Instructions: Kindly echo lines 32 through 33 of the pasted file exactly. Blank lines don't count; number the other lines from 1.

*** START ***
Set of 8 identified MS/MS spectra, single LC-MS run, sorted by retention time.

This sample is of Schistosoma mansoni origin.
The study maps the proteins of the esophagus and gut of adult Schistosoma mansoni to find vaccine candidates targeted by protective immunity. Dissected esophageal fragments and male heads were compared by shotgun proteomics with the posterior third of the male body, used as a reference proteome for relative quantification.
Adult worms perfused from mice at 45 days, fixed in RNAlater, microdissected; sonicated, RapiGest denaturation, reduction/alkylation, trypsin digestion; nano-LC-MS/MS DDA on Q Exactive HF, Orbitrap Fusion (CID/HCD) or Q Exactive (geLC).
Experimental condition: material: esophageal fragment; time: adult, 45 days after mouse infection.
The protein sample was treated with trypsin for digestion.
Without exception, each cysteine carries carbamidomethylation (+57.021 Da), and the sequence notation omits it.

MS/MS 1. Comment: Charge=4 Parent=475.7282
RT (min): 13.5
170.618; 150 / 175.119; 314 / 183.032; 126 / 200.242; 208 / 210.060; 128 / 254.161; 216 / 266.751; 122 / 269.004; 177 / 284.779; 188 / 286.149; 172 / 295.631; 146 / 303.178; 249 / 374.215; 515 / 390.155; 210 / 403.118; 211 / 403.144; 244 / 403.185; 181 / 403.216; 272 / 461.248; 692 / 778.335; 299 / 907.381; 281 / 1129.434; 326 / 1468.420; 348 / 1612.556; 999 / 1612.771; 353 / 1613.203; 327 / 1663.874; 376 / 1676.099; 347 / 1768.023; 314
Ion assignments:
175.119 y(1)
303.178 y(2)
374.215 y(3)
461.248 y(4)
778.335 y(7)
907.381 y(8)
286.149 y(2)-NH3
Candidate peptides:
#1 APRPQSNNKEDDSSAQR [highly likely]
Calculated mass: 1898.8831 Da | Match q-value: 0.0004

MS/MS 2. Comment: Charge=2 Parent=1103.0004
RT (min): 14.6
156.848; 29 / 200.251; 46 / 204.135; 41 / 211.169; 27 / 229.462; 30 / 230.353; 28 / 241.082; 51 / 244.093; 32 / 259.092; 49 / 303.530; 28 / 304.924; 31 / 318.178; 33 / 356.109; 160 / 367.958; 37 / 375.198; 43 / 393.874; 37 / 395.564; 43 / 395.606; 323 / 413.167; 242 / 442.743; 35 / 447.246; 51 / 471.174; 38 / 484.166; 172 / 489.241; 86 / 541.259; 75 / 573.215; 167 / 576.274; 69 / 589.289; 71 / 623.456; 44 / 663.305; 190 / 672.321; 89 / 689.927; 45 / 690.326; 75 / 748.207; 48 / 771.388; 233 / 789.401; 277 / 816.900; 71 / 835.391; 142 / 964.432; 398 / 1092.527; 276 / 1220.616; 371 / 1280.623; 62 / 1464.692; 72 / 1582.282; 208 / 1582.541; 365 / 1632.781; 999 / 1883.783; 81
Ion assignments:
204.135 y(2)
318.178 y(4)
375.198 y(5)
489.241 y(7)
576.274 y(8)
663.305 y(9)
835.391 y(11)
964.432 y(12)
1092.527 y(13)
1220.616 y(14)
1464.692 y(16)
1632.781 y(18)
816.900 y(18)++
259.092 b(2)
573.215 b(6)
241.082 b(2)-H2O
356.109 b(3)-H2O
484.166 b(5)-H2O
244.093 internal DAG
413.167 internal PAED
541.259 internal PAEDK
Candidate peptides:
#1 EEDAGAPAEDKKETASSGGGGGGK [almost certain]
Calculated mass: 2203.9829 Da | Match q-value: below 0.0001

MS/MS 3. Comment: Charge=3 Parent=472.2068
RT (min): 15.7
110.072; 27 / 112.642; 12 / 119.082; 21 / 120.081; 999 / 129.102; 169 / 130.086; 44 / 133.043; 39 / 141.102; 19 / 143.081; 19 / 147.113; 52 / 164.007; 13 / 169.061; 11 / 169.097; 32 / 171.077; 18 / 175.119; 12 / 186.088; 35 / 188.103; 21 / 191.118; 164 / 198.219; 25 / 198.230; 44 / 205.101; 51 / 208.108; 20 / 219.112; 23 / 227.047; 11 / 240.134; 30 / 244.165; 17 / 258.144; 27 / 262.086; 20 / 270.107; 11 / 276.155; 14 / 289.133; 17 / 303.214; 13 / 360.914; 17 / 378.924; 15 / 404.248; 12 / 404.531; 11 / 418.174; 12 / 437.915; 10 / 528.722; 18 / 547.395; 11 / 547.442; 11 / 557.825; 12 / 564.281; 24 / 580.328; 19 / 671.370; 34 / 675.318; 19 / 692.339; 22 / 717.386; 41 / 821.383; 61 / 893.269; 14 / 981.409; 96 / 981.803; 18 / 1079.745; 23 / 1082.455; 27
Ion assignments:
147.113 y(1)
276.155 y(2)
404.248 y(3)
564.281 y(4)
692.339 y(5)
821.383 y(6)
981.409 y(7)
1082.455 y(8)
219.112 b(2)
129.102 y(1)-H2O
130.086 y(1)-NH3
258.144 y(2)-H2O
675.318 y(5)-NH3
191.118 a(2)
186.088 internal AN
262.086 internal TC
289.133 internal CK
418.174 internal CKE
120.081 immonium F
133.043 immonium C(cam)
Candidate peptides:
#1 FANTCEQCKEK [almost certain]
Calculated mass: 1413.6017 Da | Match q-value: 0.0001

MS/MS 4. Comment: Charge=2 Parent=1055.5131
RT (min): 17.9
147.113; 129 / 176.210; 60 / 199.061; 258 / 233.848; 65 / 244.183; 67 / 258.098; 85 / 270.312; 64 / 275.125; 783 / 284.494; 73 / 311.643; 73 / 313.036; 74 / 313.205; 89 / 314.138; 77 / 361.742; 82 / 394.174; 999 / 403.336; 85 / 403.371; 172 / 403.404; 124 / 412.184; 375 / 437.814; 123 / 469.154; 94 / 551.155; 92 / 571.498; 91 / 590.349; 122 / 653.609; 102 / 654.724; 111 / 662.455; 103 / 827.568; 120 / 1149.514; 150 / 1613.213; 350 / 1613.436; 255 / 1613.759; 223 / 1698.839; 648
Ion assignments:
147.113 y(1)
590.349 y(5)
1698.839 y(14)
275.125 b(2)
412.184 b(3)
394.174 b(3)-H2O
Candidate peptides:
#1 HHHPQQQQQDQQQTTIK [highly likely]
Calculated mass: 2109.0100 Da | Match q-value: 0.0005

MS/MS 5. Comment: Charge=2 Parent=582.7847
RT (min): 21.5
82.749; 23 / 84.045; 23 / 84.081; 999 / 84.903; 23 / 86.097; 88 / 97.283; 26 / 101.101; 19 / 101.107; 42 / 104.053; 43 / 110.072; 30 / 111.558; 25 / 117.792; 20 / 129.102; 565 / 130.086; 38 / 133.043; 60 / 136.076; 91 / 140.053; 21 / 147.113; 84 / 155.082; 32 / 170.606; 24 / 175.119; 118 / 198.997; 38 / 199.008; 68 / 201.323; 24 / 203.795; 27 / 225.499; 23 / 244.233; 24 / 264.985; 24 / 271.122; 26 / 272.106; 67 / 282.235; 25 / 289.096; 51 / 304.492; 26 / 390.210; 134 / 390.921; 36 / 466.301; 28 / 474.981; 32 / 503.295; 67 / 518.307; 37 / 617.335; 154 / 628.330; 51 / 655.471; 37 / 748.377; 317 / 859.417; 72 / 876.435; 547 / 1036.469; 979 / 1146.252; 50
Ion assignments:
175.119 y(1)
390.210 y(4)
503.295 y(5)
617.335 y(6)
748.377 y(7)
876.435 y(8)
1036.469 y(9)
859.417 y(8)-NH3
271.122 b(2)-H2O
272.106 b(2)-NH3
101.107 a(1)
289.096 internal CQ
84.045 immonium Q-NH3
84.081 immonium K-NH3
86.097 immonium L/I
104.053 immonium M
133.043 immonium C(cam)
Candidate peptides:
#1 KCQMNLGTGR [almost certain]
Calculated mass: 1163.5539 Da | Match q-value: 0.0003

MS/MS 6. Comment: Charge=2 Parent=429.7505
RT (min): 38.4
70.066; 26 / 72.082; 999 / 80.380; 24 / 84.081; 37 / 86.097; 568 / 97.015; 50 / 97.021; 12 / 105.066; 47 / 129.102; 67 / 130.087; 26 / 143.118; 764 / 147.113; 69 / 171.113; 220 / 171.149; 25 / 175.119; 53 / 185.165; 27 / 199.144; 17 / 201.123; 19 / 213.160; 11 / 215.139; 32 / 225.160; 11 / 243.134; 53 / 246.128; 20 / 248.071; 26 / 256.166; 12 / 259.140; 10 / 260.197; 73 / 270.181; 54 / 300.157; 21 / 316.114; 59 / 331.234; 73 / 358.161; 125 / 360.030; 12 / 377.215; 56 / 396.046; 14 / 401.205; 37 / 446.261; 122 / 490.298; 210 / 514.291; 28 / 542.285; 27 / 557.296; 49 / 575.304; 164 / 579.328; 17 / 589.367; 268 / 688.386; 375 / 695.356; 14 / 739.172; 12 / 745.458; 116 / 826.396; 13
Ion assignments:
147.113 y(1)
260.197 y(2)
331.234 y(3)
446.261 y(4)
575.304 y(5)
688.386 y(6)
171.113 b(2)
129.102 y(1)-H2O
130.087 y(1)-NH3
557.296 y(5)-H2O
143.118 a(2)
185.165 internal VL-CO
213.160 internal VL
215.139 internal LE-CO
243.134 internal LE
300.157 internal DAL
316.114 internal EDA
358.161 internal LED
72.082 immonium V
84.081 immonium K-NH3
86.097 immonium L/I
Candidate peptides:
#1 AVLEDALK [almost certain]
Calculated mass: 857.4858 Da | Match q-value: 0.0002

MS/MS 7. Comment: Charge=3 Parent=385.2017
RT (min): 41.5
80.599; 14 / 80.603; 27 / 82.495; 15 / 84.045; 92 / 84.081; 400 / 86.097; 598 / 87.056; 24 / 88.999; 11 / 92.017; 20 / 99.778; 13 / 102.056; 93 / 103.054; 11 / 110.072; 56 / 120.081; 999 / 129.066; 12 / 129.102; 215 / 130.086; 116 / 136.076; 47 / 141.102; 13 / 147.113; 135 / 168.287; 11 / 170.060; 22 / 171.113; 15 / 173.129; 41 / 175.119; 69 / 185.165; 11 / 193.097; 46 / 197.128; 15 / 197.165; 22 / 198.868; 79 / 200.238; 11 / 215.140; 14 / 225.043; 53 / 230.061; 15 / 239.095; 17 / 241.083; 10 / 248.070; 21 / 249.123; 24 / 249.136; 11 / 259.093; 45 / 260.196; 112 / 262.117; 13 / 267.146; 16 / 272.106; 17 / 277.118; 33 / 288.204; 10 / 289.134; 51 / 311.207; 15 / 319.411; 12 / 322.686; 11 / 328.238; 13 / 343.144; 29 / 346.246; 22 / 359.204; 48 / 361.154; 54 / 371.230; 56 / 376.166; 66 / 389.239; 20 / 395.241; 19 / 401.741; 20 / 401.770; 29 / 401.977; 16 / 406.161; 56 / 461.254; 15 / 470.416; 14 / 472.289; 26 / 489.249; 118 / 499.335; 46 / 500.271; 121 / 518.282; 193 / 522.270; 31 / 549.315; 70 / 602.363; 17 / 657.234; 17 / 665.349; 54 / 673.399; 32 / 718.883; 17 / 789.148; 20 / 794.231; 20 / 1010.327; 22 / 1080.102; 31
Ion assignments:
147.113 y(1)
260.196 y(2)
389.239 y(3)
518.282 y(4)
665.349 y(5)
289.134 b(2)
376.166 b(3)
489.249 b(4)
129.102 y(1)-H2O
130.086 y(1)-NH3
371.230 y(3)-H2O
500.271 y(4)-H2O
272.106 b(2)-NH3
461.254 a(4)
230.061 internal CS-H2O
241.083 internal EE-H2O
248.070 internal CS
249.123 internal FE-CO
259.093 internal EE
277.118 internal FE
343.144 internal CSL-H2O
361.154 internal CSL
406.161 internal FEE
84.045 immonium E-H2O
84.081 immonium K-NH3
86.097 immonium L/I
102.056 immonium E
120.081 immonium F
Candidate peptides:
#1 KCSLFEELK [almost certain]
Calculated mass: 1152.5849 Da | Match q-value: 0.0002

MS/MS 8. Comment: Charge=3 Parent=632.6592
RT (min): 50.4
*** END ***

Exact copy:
835.391 y(11)
964.432 y(12)